Without oversight, the State of Illinois cannot accurately say how many people or cases, and of what case types, require appointed counsel nor by whom the representation is being provided, if at all, and the State of Illinois cannot know how much the provision of indigent representation should cost nor how to provide it effectively in all 102 counties. The state has abdicated its responsibility to ensure it is fulfilling its constitutional right to counsel obligations.
A path forward for Illinois policymakers
It is important that Illinois get this right. The depth and breadth of the state’s right to counsel failures take on even more poignancy in 2021 as people continue to protest racial injustices and demand equal justice before the law. If allowed to function effectively, public defenders are the system actors that hold the justice system accountable. Point to almost any criminal justice issue – wrongful convictions, over-incarceration, non-violent offenders serving life sentences, disproportionate criminalization and incarceration of people of color, etc. – and the root problem is a lack of true advocacy for people with insufficient means who are charged with crime. Just as a doctor treating only the visible symptoms of an underlying ailment may fail the patient, the focus of any number of well-meaning policymakers, stakeholders, and advocacy groups to address the countless issues plaguing criminal justice without concurrently repairing the indigent defense system will result in half-measures and unsustainable policies.
So, where does the State of Illinois go from here? 6AC’s report makes two recommendations.
To start, the State of Illinois has an affirmative duty to ensure effective public defense representation to each and every indigent defendant facing a potential loss of liberty. To provide both the independence and the oversight currently absent in Illinois’ indigent defense systems, the state should create and fund an independent public defense commission to oversee all trial-level indigent defense services and with authority to set and enforce binding statewide standards.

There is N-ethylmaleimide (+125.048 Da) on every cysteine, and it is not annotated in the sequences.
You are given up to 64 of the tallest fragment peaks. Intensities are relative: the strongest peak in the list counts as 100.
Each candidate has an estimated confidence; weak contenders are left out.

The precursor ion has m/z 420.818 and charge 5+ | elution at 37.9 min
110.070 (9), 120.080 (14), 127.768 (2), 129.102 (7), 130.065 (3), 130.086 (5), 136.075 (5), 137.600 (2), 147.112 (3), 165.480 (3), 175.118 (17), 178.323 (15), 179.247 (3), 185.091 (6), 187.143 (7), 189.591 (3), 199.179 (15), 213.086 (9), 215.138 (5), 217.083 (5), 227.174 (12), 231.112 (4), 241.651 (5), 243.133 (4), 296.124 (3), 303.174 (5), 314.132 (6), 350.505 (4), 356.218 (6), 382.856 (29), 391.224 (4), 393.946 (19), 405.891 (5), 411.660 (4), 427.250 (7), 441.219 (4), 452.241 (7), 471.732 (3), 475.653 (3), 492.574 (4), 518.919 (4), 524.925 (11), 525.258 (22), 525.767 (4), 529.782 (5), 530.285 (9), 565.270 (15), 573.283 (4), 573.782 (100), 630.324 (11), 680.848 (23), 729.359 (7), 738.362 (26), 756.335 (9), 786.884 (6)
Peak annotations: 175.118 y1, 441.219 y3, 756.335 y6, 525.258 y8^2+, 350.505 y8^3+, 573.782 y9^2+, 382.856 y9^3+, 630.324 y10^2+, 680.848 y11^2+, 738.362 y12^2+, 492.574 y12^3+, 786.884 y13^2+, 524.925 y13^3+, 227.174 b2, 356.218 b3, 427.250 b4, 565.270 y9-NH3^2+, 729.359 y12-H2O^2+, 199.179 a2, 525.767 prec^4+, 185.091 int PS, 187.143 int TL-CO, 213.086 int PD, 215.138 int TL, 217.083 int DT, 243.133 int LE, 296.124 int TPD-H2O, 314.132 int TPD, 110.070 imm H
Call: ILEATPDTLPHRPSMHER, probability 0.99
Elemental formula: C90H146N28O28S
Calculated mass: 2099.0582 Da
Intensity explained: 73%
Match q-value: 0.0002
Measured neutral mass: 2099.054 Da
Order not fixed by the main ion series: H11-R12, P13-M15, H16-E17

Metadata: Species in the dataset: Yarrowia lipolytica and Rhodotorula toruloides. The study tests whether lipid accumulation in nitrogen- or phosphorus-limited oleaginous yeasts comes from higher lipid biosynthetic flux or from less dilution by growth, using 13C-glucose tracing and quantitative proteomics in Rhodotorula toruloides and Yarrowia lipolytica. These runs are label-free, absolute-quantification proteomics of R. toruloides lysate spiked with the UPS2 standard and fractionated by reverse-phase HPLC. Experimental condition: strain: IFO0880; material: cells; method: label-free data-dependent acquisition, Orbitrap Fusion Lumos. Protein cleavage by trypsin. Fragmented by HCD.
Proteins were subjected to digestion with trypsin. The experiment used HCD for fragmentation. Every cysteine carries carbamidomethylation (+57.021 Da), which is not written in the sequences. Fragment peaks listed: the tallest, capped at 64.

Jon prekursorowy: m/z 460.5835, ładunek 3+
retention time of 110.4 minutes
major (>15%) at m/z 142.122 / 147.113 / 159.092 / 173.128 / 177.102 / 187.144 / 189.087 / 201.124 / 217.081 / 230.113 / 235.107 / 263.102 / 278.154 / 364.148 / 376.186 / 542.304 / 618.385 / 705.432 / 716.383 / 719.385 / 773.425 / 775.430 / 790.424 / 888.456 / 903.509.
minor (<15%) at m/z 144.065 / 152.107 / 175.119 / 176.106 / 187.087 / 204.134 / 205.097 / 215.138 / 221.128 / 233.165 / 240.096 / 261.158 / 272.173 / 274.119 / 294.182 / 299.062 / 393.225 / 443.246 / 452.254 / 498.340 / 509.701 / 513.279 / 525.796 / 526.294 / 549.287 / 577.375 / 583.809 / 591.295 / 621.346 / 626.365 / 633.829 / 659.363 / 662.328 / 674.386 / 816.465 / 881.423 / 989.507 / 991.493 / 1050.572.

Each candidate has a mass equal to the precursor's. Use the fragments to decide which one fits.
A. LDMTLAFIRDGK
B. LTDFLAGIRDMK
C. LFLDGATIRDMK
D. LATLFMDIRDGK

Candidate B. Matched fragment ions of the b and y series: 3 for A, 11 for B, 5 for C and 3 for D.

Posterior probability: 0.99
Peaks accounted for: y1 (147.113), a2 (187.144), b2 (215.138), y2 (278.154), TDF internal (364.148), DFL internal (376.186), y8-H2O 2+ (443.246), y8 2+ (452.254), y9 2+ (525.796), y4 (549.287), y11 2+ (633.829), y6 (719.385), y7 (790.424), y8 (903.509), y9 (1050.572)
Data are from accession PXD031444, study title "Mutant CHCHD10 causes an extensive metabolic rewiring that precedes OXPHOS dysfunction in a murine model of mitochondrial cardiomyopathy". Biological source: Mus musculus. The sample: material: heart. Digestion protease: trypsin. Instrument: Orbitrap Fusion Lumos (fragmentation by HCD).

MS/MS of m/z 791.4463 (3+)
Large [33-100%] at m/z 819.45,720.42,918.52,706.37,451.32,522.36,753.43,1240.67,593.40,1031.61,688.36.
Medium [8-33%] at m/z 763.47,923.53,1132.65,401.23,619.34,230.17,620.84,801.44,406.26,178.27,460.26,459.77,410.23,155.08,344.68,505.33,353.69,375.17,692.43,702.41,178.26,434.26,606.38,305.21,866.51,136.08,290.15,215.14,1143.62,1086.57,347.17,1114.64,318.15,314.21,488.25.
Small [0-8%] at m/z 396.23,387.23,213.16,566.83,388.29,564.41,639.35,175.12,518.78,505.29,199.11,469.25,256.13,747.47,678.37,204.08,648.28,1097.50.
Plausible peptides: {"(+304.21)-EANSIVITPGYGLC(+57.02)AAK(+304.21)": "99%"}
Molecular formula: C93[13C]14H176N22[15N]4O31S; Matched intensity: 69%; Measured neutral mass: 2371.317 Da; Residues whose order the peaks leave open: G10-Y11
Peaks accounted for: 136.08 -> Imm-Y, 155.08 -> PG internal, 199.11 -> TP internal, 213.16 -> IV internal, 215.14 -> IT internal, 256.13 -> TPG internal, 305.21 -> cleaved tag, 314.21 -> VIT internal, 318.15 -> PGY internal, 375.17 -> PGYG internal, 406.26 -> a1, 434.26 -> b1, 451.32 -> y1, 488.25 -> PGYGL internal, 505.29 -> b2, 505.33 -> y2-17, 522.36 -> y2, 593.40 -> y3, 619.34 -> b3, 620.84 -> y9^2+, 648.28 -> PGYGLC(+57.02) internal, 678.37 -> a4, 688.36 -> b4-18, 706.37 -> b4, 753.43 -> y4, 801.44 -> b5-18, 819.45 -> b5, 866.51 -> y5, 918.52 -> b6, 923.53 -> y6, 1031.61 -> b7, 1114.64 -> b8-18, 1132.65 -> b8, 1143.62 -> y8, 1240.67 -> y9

There is no one cookie-cutter model for a commission that must be imposed on each state. Thirty states have created some form of a commission, and many states provide examples, explained in 6AC’s report, of structures to implement independent oversight of compliance with standards, including through: establishing a unified state system; providing state funding to local governments to enable compliance; or assessing penalties on local governments for non-compliance.
The State of Illinois also has a fiduciary duty to taxpayers to ensure that the independent public defense commission exercises oversight of the system that provides right to counsel services. For this reason, there should be a central office under the authority of the commission, led by an executive attorney and executive staff, to help oversee all indigent defense services in the state. The commission should submit periodic reports to the legislature regarding the status of right to counsel services statewide on the key indicators of systemic effectiveness under United States v. Cronic, which include the early appointment of qualified and trained attorneys, who have sufficient time and resources to provide effective representation under independent supervision. 6AC stands ready to assist Illinois state policymakers to address the widespread deficiencies identified in our report in ways that fit the unique needs of Illinois.